Stagflation is a word that might spring to mind on Friday morning after the second-quarter gross domestic product report is released. Because economic growth is expected to rise a healthy 3.7% in the quarter and the GDP price deflator is projected to increase at a 3% annual pace, talk of stagflation -- a stagnating economy with spiraling inflation -- probably sounds like hyperbole and for the most part, it is. But it's easy to see why the term has crept back into investors' lexicon. In recent weeks, real economic growth estimates for the second quarter by Wall Street economists have been revised down by 40 basis points, according to Banc of America analyst Tom McManus. At the same time, forecasts for inflation have risen by roughly the same amount, leaving the nominal rate of growth unchanged. (Real GDP is adjusted for price fluctuations while nominal growth is not.) A similar trend has emerged over the past two quarters, with the rate of real GDP growth slowing as inflation has moved higher. In the first quarter, GDP rose 3.9%, compared with a 4.1% increase in the fourth quarter and 8.2% gain in the third. Meanwhile, the GDP deflator rose at a 2.9% pace in the first three months of the year, up from a 1.5% pace in the prior quarter. The personal consumption expenditure index, a measure of inflation preferred by the Federal Reserve, also has jumped sharply. "If you average the first two quarters of this year, I think growth will end up being a little bit weaker than was expected going into the year and inflation is definitely higher," said Josh Feinman, chief economist at Deutsche Asset Management. "It's been a while since we've had that combination." Still, Feinman said it's premature to suggest that this recent trend will lead to actual stagflation. And McManus agrees, saying he wouldn't be worried unless the rate of real growth fell below the rate of inflation.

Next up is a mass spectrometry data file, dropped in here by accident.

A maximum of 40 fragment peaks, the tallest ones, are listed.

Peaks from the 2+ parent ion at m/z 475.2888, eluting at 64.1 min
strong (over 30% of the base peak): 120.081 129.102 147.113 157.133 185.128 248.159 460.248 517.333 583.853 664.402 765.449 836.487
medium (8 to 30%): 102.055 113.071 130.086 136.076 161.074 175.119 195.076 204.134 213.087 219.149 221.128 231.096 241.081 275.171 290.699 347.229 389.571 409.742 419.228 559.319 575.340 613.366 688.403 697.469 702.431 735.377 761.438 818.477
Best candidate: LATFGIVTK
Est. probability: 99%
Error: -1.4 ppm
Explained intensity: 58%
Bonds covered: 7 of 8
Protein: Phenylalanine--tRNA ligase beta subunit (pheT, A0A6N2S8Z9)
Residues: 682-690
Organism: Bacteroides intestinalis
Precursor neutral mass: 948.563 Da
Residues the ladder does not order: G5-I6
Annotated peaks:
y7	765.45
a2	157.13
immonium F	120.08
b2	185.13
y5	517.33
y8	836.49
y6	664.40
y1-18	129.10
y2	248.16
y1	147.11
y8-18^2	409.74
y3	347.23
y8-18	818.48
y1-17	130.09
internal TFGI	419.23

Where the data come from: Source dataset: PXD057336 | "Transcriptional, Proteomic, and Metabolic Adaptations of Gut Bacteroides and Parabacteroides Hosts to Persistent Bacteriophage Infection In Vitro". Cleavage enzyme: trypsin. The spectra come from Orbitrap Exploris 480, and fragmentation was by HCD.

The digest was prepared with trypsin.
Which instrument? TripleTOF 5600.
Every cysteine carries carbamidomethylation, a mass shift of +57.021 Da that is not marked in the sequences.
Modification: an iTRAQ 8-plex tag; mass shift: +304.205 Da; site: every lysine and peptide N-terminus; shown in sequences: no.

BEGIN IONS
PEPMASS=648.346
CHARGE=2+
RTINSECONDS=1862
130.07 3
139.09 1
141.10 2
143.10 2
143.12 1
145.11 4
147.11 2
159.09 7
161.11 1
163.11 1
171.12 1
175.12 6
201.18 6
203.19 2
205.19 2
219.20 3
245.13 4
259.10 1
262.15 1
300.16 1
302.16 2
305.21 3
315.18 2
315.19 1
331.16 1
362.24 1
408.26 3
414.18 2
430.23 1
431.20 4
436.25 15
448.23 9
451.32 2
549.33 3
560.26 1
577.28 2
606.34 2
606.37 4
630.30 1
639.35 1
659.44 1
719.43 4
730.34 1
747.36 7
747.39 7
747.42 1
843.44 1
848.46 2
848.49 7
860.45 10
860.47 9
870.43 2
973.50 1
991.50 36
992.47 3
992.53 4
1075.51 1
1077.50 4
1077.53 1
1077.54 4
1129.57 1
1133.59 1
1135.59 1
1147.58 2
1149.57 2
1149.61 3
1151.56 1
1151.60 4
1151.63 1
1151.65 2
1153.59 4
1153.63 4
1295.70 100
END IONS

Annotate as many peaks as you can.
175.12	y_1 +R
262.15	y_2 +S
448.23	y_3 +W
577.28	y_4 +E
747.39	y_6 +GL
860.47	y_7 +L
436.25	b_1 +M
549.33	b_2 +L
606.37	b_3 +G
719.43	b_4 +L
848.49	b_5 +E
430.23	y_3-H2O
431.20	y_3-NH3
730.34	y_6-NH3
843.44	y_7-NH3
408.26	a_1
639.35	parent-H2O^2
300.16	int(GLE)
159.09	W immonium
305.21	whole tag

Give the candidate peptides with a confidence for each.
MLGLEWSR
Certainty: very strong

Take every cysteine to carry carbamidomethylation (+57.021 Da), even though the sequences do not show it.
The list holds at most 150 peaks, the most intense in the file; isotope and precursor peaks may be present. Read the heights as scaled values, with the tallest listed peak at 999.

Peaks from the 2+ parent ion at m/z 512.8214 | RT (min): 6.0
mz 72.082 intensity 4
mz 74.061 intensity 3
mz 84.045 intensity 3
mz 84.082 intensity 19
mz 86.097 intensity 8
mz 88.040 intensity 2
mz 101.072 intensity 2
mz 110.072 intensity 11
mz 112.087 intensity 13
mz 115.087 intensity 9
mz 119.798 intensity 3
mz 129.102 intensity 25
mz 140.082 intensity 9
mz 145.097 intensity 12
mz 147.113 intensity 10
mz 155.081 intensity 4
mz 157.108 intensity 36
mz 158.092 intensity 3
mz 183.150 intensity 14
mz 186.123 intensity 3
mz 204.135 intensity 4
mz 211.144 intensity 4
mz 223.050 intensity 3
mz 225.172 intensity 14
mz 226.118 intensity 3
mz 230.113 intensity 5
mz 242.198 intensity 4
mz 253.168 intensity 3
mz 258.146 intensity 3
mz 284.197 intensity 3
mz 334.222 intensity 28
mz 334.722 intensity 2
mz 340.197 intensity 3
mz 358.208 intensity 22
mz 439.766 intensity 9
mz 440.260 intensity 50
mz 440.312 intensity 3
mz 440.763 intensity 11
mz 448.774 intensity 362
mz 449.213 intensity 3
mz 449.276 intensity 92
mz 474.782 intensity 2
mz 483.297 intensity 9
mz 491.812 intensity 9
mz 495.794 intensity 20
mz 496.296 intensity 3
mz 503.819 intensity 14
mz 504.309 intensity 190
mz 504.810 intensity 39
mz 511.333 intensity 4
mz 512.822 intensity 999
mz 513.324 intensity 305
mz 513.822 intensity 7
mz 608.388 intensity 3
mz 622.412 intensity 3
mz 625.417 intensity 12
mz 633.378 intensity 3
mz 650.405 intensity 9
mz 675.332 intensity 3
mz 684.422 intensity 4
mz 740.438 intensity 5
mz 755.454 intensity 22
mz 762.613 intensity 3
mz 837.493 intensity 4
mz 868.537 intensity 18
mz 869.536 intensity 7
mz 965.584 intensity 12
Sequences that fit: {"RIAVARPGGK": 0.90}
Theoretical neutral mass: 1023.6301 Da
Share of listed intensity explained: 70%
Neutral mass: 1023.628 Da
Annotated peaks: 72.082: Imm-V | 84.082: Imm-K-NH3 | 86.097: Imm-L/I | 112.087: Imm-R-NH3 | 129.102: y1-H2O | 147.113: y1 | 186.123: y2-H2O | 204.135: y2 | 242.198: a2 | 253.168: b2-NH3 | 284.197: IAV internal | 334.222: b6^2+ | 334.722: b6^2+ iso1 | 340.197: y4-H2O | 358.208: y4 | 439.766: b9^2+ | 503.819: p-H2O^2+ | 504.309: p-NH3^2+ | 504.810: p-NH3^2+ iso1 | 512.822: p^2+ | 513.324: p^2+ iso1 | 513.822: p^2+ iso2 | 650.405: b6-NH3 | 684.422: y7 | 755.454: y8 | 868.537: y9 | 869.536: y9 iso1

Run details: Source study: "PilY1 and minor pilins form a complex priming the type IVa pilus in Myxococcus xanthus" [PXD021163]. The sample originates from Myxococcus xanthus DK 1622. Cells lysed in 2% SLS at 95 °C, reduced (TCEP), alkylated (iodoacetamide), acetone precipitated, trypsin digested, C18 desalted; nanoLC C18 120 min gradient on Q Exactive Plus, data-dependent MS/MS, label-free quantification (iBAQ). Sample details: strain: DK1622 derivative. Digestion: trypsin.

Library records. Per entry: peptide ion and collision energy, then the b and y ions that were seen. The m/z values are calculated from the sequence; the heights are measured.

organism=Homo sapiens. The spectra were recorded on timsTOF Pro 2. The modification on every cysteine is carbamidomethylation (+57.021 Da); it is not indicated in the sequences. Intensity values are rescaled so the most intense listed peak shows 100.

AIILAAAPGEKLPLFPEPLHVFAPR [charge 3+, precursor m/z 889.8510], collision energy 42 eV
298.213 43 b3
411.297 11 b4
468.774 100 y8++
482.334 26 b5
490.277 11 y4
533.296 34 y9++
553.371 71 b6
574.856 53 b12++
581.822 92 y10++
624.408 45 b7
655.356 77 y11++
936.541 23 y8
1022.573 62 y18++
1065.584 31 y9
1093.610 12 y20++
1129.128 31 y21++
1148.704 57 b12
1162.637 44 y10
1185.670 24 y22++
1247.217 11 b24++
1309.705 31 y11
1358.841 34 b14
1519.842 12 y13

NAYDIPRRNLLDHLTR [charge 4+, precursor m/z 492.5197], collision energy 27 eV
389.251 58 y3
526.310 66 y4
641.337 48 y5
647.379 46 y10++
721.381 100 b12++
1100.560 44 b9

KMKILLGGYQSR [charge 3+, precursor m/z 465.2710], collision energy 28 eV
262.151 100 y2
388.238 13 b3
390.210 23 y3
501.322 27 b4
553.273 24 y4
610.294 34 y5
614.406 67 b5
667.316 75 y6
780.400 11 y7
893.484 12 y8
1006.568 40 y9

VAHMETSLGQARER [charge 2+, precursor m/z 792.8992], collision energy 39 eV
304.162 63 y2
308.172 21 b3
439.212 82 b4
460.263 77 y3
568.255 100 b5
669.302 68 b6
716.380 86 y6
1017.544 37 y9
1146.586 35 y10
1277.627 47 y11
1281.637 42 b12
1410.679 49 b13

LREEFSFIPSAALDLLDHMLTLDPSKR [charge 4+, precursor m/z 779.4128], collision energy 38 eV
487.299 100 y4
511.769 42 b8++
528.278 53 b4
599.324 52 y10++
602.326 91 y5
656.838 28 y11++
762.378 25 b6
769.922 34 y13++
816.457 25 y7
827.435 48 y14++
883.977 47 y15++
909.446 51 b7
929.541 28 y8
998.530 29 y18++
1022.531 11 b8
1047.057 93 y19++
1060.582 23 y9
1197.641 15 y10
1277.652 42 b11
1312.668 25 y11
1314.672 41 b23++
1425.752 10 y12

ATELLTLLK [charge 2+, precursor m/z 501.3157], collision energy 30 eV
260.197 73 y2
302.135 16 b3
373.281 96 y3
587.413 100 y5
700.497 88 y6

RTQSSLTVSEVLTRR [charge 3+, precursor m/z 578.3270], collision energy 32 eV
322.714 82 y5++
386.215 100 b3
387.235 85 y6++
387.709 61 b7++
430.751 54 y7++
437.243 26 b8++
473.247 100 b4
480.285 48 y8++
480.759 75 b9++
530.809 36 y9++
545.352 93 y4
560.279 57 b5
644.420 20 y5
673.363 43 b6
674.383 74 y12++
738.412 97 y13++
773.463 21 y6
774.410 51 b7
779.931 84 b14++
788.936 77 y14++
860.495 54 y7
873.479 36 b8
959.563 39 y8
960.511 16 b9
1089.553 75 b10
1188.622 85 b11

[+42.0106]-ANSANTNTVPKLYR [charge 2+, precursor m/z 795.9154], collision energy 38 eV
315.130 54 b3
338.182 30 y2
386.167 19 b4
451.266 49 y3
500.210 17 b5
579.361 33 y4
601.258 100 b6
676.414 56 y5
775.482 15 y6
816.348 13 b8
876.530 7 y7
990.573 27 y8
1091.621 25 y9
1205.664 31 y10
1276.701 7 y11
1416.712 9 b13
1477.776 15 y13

One of the main culprits behind decelerating economic growth during the second quarter was consumer spending, which was hurt by higher energy prices. MG Financial Group analyst Ashraf Laidi said spending probably cooled to between 1.8% and 2% in the quarter, down from 3.8% in the first quarter. A 1.8% increase in consumer spending would be the weakest growth since the first quarter of 2001, when the economy was officially in a recession. "But this negative impact is expected to be cushioned by a near doubling in business and residential fixed investment from 5.3% and 4.6% in the first quarter," Laidi said. Laidi thinks the PCE index could rise to 3.5% from 3.2% in the first quarter, with the core rate up to 1.6% from 1.3%. Inflation has been rising this year, largely due to increases in food and energy costs. While it's possible that oil prices will remain high over the coming months (crude briefly touched $43 a barrel Wednesday), food costs could certainly come down going forward. State farmers are already cutting milk prices as new government price limits take effect Aug. 1. The "threshold" price will decrease to $3.31 a gallon from $3.89 a gallon this month. In June, a gallon of milk hit a record $4.43 a gallon, twice as much as a gallon of fuel. Surveys have indicated that health care inflation is also likely to recede next year, and more schools are adopting freezes or caps on tuition rates. Meanwhile, the end of global clothing quotas on Jan. 1, 2005, could result in a new wave of low-cost imports, which could potentially send apparel prices lower. "Suffice it to say that the four groups -- food, medical care, apparel and education -- collectively account for roughly 30% of the consumer price index and could well anchor a surprising downturn in inflation in the coming year," said Merrill Lynch Chief Economist David Rosenberg in a research note.
But while the outlook for inflation remains fairly benign, the outlook for economic growth is also more subdued than perhaps Fed Chief Alan Greenspan has suggested. Despite the Fed's call for more than 5% growth in the second half of the year, the Economic Cycle Research Institute's weekly leading indicator has slowed sharply since the start of the year. The indicator, which leads GDP growth by two quarters and shows a 73% historical correlation, has moderated in six out of the last seven weeks. In the week ended July 16, it had slowed to a 1.1% growth rate, the weakest pace in 15 months. To be sure, recent economic data for July has pointed to some improvement in the economy after a slump in June. Consumer confidence has risen to a 2 1/2-year high and chain-store sales seemed to pick up last week. Many economists fully expect consumer spending to improve in the second half of the year after a disappointing performance in the second quarter. But it's reasonable to expect that GDP will moderate from a very strong pace recently, particularly given persistent high oil prices, a lack of fiscal stimulus and rising interest rates. "We do think we're in a recovery," McManus said. "We just don't think we're in a robust recovery."